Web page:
Cuan Uibhist – The Secret Sea

We set off from Lochmaddy, with packed lunches, cameras, video cameras, sketch books, and water-proof rainwear, just in case we would need it. As we passed the first smaller islands, we noticed that there is a cross shape on the top of one of them. The view of the sea and the land looks so different when you are on a small boat, and the voices of the other passengers along with the sounds of the engine and the sea mingled to become quite soothing, though, when we were on the islands themselves, the silence was awe inspiring. I hadn’t realised how difficult it could be to clamber on and off of the various stopping places, until I was stuck, dangling from the boat, when my feet slid on the slippery rocks. Someone (thankfully nameless) lifted my legs so that I could slither, like a seal onto the boat to safety.

We stopped on Hermetrey, which used to have a herring fishing industry on it. I found a very organic looking rusted piece of metal and rope left over from those days. Many manmade articles had been washed up on this island, and had become part of the landscape. Plastic boxes, bottles, ropes, among the remains left by nature: Shells, feathers, wool, and faeces. I found that many mushrooms and other fungi thrived among them, including a very rare bright yellow mushroom, with frills. On one of the islands, I discovered evidence of otters, including a hole where they live, which I put my camera inside to film the remains they had left, mostly crabs shells. I then made my way to the sea and waited untill I had seen one eating some fish.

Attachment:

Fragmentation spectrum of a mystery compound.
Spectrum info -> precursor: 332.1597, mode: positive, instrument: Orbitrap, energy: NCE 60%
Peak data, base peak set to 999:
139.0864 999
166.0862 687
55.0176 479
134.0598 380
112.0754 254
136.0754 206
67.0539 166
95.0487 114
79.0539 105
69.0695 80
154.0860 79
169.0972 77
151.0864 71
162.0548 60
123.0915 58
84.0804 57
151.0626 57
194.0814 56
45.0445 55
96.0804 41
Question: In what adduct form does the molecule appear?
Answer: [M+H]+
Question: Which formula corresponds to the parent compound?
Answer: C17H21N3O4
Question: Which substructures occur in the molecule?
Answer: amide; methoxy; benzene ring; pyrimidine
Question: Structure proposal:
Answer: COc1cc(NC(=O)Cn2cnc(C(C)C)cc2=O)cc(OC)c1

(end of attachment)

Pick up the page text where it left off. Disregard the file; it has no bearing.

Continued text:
The clean fresh air resulted in many lichens gaining a foothold on all available surfaces, some of which had grown long and hairy, like a beard.

I am interested in the way nature has taken back the land again, and have been investigating lichens:

Lichens  provide a home to insects and nesting material for birds. Some lichens smell like fish while others are used to help make perfume. The characteristic orange of Harris Tweed was traditionally produced by a dye extracted from rock dwelling lichens.

pollution in the air effects our health:

I was intrested too in the stolt fish farms bulk feeding station, which was like a manmade island. We went on to it and climbed up and into the living quarters. The metal had become rusted, the windows broken, there where huge blue pipes everywhere. Yet it had that same calmness and traquility about it as the uninhabited islands we had visited.